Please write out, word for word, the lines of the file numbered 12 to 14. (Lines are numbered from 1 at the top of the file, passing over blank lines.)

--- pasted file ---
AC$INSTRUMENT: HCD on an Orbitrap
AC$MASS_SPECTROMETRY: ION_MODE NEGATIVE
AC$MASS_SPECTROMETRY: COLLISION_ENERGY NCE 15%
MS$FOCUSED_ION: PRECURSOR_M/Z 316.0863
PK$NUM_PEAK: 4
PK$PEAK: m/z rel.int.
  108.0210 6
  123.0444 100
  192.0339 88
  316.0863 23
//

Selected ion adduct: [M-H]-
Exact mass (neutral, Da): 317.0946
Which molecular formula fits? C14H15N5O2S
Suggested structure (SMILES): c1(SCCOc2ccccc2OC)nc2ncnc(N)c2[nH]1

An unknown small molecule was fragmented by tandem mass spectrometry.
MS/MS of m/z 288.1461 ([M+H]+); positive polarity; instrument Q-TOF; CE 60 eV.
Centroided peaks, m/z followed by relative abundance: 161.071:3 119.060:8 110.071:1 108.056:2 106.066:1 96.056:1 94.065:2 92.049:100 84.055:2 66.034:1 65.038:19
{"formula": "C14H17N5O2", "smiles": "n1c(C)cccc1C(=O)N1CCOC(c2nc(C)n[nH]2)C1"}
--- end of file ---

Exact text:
Selected ion adduct: [M-H]-
Exact mass (neutral, Da): 317.0946
Which molecular formula fits? C14H15N5O2S